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Select committee told that BT must lose local loop

Cable & Wireless insist that making BT demerge its local telephone exchanges would benefit the UK telecoms industry, including BT itself
Written by Graeme Wearden, Contributor

Britain will never have a truly competitive and successful broadband market as long as BT owns the UK's local telephone exchanges. That was the message that a senior Cable & Wireless executive took to the House of Commons on Tuesday.

Cable & Wireless was attending evidence hearings being held by the Commons select committee on culture, media and sport -- which is considering the forthcoming Communications Bill. Graham Wallace, Cable & Wireless chief executive, told the select committee that the UK telecommunications industry is facing a crisis in which competition and choice will be drastically reduced over the coming months and years.

This can only be avoided, Wallace claimed, if BT is forced to split its phone lines and local exchanges, known as the local loop, into a separate organisation. This, he said, would encourage competition and ultimately benefit every company in the industry, including BT.

Wallace blamed BT for the failure of local-loop unbundling, a process that was intended to boost competition by allowing other operators to install equipment in or near local exchanges and offer telecom services to ISPs in competition with BT Wholesale.

Two months ago, Cable & Wireless aborted a joint initiative with Energis and Colt that would have seen the firms offering wholesale services from over 200 local exchanges.

"We withdrew because of the massive barriers that BT, either deliberately or not, were putting in our way, and also because -- doubtlessly coincidentally -- BT announced a cut in the price of its wholesale ADSL offering that made our joint venture unviable," said Wallace. He claimed that BT initially wouldn't hand over a comprehensive list of local exchanges, and that when a list did appear it was not sufficiently detailed.

Many other companies that initially showed an interest in local-loop unbundling have since withdrawn from the process. Recent figures suggest that less than 200 lines have been unbundled so far, which means that every ISP offering ADSL broadband today is reselling a BT Wholesale product. This, critics claim, means there is no effective competition at the wholesale level.

Cable & Wireless want the issue of BT's ownership of the local loop referred to the Competition Commission, an independent UK body that can investigate alleged monopolies and anti-competitive practices. "We are convinced that they would come to the same conclusion as us," said Wallace. "Demerging the local loop would also benefit BT, as it would mean it could be regulated less in the future," he added.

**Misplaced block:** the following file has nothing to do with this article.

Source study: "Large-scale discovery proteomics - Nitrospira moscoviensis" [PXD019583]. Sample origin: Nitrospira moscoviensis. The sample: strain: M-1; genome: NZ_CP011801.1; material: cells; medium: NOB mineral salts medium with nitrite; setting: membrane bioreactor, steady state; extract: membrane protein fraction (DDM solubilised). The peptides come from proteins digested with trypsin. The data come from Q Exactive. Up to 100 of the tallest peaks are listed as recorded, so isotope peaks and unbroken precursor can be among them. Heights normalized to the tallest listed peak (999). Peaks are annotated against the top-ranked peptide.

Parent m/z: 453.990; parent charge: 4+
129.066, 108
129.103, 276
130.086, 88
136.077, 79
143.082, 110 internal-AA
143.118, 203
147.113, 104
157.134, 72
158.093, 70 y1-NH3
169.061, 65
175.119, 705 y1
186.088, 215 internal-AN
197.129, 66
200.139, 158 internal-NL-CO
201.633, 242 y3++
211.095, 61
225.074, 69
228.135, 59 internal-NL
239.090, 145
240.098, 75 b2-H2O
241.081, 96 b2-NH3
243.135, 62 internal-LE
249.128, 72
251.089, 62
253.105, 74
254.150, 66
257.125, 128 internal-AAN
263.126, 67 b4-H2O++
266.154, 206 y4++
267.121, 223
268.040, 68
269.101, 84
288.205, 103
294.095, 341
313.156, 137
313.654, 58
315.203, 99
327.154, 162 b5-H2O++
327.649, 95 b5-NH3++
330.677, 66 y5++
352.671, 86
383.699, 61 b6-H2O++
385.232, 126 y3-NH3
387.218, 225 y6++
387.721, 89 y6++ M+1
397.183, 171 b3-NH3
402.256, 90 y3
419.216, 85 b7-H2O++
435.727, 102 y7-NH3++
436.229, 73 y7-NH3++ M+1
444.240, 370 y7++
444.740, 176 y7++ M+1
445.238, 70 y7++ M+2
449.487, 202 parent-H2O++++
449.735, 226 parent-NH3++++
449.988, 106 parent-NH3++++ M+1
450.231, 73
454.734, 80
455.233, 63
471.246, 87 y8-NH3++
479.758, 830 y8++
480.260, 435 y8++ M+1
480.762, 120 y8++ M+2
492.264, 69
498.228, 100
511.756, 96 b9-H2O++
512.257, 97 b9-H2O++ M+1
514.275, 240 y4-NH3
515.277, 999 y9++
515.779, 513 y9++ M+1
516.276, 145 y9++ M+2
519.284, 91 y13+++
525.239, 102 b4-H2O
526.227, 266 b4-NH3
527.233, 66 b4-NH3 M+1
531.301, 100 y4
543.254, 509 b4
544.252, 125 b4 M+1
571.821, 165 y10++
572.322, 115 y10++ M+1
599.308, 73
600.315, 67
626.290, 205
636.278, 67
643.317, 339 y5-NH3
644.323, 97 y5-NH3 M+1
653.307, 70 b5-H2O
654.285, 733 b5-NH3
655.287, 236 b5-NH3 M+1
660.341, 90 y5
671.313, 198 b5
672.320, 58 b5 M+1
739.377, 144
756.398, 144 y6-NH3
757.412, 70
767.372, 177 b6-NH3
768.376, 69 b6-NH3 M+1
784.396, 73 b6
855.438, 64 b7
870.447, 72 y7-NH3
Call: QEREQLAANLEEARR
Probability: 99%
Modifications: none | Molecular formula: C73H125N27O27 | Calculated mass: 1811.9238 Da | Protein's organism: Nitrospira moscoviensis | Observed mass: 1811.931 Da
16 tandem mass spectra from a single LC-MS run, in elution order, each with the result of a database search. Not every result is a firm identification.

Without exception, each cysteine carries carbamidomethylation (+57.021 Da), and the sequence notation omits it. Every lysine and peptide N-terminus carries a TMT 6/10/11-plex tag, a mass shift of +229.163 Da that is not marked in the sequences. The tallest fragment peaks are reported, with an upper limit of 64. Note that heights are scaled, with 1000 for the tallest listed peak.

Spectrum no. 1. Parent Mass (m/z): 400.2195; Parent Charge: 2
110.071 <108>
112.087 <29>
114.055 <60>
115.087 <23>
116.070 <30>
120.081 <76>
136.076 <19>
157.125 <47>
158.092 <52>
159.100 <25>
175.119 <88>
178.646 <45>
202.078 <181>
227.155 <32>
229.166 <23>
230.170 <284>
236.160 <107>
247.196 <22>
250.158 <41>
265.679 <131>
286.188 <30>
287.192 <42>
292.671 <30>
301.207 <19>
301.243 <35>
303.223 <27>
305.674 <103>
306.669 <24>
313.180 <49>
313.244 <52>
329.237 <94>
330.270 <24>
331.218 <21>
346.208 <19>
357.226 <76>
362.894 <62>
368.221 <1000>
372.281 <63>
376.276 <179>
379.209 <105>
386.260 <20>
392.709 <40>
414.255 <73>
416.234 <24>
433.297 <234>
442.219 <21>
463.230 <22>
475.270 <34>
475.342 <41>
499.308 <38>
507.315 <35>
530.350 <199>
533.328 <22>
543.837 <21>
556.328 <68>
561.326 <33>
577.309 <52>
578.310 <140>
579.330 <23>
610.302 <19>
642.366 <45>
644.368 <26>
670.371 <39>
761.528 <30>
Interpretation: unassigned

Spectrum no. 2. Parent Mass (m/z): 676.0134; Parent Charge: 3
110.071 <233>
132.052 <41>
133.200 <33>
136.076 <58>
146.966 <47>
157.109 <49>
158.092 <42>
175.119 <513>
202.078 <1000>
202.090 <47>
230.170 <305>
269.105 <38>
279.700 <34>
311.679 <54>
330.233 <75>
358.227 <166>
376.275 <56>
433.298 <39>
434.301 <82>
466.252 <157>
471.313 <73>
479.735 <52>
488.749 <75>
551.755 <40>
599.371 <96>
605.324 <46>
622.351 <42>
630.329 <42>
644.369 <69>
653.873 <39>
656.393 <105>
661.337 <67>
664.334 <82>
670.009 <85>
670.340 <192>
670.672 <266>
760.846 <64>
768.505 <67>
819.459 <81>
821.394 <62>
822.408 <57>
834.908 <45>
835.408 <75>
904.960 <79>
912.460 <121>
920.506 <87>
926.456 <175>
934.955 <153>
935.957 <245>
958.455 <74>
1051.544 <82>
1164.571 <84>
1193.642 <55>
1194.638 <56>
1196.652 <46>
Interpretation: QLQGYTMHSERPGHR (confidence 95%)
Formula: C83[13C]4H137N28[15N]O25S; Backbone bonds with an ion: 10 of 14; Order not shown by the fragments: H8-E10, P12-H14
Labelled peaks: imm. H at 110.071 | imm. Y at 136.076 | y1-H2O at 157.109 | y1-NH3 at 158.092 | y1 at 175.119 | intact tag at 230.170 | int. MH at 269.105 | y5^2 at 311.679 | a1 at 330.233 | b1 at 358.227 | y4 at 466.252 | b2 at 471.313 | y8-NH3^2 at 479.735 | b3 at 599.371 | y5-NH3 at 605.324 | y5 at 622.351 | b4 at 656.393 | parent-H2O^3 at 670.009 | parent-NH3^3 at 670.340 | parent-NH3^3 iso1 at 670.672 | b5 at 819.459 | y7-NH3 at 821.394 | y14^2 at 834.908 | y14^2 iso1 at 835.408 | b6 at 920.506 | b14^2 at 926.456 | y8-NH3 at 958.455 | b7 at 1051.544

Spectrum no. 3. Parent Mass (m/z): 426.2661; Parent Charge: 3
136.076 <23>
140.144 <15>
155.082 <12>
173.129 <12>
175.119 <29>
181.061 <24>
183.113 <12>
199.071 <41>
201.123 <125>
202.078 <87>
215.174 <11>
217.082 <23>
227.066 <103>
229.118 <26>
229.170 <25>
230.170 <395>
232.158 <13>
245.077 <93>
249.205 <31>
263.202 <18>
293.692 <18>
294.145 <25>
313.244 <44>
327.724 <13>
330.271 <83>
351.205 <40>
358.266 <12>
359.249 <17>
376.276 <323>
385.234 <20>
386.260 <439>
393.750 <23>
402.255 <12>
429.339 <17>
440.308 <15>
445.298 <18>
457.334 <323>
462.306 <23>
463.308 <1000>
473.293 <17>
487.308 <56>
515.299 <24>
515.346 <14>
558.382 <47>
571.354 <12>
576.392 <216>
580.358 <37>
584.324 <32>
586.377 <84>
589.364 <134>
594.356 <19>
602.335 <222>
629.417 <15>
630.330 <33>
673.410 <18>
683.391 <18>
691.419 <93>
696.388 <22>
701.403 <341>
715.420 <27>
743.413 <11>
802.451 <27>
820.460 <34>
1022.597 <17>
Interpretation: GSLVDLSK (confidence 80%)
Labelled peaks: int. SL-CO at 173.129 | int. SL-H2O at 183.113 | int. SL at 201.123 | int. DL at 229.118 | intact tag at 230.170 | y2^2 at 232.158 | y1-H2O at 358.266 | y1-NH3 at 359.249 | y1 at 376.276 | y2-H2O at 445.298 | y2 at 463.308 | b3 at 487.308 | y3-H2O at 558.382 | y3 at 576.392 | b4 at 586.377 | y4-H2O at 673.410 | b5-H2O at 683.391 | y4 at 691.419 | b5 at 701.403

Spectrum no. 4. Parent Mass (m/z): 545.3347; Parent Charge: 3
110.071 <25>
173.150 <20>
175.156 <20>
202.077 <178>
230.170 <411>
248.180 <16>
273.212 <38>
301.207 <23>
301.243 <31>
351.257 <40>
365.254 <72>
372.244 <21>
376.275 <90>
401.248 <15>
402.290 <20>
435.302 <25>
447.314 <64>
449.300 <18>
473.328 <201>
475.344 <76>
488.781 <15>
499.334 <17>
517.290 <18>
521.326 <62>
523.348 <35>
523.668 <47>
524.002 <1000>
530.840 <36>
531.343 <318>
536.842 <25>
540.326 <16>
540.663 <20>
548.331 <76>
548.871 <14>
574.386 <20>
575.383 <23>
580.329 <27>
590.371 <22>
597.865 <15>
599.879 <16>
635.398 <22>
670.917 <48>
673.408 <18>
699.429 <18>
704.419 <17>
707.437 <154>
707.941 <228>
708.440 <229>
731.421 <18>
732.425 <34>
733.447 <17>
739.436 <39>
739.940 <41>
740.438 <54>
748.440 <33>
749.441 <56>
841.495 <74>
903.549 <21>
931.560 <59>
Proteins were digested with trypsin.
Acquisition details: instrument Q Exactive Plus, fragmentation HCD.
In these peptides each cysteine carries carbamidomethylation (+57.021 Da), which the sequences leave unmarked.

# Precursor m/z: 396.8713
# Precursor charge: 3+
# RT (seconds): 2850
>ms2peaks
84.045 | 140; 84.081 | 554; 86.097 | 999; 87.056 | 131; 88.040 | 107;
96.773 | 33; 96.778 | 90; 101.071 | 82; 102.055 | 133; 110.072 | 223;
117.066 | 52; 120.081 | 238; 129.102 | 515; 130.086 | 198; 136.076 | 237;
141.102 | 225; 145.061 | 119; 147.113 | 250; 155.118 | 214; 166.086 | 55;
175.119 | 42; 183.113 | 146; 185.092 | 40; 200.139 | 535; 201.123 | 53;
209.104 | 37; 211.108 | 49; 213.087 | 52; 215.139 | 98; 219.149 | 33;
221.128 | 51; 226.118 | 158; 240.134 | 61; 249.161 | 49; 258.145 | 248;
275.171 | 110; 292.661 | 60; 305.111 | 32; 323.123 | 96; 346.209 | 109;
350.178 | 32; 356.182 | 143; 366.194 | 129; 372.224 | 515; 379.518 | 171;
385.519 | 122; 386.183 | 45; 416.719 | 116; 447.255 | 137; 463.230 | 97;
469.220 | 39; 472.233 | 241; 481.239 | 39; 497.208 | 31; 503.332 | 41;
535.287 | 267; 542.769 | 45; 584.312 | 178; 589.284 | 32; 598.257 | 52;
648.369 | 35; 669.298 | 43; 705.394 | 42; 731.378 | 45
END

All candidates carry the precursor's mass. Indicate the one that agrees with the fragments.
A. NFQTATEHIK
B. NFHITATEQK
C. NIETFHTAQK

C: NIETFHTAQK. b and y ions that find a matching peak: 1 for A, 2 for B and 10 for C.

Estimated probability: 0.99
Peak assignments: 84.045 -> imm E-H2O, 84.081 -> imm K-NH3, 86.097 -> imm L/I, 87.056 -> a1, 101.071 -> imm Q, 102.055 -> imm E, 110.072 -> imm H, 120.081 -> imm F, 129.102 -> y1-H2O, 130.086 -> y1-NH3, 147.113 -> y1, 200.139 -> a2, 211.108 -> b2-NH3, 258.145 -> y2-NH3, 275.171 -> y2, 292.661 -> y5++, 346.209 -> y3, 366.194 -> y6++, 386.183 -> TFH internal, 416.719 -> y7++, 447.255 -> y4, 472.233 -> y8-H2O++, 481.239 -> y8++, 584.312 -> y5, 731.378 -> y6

BT's official position is that it staunchly opposes the idea. It has recently turned down offers for both the local loop and the company's complete fixed-line network -- and believes that continued ownership is vital to its future.

Adrian Flook MP, who serves on the select committee, said that he did not believe that the Cable & Wireless idea was viable, especially as the Communications Bill is expected to maintain the current regulatory approach to the telecoms industry.

In response, Wallace said that he believed there was some enthusiasm for the plan within government, but that there was also some concern that this might hamper the broadband industry in the short term. "We have sensed some appetite for this plan from ministers, but also worries as to how BT would react," Wallace claimed.

In its own, earlier hearing, BT insisted that local-loop unbundling had been successfully completed, but admitted that it was unlikely to play a significant role in the creation of Broadband Britain -- at least in the short term.

"It is wrong to expect new entrants, including those involved in local-loop unbundling, to do as much of the job as once thought. It is clear that BT will carry out a large part of Britain's broadband rollout," said BT chairman Sir Christopher Bland.

In his statement, Bland did suggest that BT would cut broadband prices over the coming months -- adding to earlier speculation that incoming chief executive Ben Verwaayen is planning a radical change to BT's broadband strategy.

Bland also warned the select committee that, unless the government contributes significant funds, some rural areas will not receive broadband for another 10 to 20 years.

BT is expected to make an announcement about broadband pricing when it delivers its financial results on Thursday.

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